My first NFL memories involve during Super Bowl 11 and explained the meaning of the NFL’s biggest day while Stabler led the Raiders to ultimate victory. The Holy Roller play remains a cherished memory, and one of the first epic plays I witnessed live on television.
Stabler helped characterize the 1970s NFL. His bearded face symbolizes Raider football. The Hall of Fame has yet to induct “The Snake,” a position defended by Sports Illustrated writer and Hall of Fame voter Peter King.
Many fans, however, disagree. Count me in that group. King argues that statistics and career consistency don’t land in Stabler’s favor. I get that, and statistics play a huge part. Being great for 5 years is much different than being great for 10 or 15.
Yet we call it the “Hall of Fame.” The moniker implies the word “famous,” and nobody can deny #12’s fame throughout his career. Similar to the old E.F. Hutton commercials, when Stabler played, people watched. His exciting play energized fans of rival teams. He stood both a beloved favorite and a “love to hate” guy. Fan favorite isn’t a tallied in box scores, but in my humble opinion that should count for something on Hall of Fame ballots.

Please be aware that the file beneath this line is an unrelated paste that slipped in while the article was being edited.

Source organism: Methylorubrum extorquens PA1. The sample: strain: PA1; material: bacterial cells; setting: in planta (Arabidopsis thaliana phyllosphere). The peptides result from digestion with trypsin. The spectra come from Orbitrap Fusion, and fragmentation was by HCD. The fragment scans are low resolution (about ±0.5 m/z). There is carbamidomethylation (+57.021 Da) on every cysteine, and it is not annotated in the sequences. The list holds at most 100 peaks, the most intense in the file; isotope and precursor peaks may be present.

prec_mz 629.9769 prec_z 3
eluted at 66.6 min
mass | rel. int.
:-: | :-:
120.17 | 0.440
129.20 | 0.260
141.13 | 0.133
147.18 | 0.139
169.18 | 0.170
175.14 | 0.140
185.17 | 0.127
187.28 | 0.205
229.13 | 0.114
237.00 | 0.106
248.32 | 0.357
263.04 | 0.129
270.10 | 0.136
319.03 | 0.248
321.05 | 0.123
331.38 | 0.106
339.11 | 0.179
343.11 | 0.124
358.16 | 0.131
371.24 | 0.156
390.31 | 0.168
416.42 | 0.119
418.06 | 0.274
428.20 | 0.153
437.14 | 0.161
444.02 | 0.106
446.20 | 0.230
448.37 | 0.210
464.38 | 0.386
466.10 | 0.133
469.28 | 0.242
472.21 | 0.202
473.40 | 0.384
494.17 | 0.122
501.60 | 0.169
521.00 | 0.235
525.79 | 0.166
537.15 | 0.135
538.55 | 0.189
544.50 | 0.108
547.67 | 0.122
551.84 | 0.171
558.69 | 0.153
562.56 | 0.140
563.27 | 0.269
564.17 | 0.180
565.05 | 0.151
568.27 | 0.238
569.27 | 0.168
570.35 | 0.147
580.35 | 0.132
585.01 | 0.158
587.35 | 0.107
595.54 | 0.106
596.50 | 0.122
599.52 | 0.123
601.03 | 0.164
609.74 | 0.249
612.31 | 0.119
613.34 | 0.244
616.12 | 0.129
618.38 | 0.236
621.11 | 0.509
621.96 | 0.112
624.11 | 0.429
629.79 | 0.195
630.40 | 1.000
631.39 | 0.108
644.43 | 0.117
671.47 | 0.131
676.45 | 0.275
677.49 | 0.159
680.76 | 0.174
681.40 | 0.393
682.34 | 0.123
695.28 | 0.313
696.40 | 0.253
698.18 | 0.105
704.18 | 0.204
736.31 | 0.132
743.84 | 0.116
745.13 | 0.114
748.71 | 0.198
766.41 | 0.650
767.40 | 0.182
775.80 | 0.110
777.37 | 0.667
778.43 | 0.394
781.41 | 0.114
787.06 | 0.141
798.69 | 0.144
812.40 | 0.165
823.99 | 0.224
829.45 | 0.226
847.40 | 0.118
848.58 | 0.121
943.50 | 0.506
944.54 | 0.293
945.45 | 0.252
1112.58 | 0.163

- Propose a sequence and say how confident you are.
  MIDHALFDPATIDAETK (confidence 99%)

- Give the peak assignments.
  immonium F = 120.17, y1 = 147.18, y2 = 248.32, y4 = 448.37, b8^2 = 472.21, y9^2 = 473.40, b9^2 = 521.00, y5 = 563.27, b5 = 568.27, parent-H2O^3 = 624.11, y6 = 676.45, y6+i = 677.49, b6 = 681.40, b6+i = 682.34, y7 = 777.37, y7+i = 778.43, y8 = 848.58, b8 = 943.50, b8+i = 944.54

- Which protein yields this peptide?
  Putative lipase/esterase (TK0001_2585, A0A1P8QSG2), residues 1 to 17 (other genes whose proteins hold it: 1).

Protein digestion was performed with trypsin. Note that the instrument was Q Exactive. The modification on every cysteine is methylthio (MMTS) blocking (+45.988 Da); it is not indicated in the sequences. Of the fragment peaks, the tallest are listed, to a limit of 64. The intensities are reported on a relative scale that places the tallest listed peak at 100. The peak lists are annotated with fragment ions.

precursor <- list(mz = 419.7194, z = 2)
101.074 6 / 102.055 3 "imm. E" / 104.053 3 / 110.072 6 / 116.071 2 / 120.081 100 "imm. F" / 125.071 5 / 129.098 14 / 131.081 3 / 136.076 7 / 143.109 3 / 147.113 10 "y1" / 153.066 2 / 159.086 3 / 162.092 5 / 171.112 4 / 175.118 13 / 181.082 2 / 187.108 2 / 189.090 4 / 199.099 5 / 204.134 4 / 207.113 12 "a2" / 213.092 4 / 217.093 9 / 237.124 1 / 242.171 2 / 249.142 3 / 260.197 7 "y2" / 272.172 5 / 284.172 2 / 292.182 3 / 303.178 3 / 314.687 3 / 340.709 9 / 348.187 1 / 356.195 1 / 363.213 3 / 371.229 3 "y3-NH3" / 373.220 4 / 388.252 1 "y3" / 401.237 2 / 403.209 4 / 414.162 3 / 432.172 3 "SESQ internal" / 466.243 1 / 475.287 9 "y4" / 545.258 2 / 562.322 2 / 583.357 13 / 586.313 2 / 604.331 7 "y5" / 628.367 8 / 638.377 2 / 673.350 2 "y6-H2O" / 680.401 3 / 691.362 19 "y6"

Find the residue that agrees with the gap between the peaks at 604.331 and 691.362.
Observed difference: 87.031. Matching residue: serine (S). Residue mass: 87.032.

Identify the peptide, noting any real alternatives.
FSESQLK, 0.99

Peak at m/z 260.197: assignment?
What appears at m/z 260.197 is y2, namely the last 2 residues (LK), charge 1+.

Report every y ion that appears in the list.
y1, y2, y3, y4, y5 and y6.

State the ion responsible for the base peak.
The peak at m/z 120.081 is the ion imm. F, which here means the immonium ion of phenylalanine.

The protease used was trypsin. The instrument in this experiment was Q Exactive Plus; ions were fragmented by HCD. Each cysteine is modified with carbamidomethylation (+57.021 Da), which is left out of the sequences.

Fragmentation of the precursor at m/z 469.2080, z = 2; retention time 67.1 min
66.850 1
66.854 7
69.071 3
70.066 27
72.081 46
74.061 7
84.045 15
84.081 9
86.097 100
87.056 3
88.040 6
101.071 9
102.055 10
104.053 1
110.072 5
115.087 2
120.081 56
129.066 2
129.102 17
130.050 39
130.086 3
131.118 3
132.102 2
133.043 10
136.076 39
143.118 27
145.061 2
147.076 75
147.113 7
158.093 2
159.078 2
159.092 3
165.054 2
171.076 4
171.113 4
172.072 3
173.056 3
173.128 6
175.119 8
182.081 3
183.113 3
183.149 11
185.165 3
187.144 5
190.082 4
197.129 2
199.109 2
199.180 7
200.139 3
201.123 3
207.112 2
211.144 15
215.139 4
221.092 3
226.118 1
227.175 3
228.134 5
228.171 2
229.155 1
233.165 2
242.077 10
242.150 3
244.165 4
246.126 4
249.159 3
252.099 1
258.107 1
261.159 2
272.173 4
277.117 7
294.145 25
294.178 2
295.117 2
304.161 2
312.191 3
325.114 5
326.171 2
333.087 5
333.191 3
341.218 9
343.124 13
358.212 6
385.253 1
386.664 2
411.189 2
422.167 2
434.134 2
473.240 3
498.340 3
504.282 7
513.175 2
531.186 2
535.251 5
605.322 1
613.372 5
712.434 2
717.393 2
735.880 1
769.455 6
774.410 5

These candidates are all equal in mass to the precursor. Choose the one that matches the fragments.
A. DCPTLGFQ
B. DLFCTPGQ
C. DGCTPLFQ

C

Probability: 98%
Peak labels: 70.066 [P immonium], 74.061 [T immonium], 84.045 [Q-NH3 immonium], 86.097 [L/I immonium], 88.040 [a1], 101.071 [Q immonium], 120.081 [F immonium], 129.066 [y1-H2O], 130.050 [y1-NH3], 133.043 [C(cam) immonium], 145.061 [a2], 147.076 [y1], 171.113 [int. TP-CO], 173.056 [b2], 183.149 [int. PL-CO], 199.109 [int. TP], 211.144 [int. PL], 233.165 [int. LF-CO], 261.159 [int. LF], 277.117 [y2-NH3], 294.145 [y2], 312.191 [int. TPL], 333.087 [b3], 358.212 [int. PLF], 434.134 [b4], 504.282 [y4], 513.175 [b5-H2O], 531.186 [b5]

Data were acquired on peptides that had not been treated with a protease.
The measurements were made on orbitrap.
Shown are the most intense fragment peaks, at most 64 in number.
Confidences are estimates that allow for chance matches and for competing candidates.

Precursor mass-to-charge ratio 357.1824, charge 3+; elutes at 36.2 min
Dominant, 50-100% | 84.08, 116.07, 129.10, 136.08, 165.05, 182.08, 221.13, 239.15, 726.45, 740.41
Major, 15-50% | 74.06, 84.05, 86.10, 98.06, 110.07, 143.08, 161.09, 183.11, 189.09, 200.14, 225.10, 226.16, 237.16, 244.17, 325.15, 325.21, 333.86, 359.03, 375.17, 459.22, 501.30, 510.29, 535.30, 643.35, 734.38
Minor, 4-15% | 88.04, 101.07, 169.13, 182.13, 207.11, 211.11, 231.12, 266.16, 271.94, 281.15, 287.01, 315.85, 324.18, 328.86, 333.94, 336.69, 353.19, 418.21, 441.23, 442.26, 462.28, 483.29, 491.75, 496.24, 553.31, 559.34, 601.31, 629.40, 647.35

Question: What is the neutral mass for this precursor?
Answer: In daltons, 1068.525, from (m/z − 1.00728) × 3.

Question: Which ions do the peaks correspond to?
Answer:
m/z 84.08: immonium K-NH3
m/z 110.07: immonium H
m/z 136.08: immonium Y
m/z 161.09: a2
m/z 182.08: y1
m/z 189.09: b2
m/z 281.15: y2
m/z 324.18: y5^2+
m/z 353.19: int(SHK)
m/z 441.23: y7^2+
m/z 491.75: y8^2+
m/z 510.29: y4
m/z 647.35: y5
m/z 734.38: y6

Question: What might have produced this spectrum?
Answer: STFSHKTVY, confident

When I think of the top quarterbacks of the 1970s, three instantly come to mind: Terry Bradshaw, Roger Staubach, and Ken Stabler. After a few seconds Fran Tarkenton and Bob Griese pop in, but Stabler comes beforehand. Not saying that he’s better than Tarkenton and Griese, but he’s certainly in that class. All those other quarterbacks made the Hall.
He doesn’t fit in with Jim Hart, Joe Ferguson, Ken Anderson, Steve Bartkowski, Billy Kilmer, Ron Jaworski, and Steve Grogan, guys who had long careers but clearly aren’t Hall of Famers. Like Stabler, those quarterbacks were the faces of their teams. Stabler, however, was one of the most recognizable figures in the entire league.
For that, he’s clearly Hall of Fame material.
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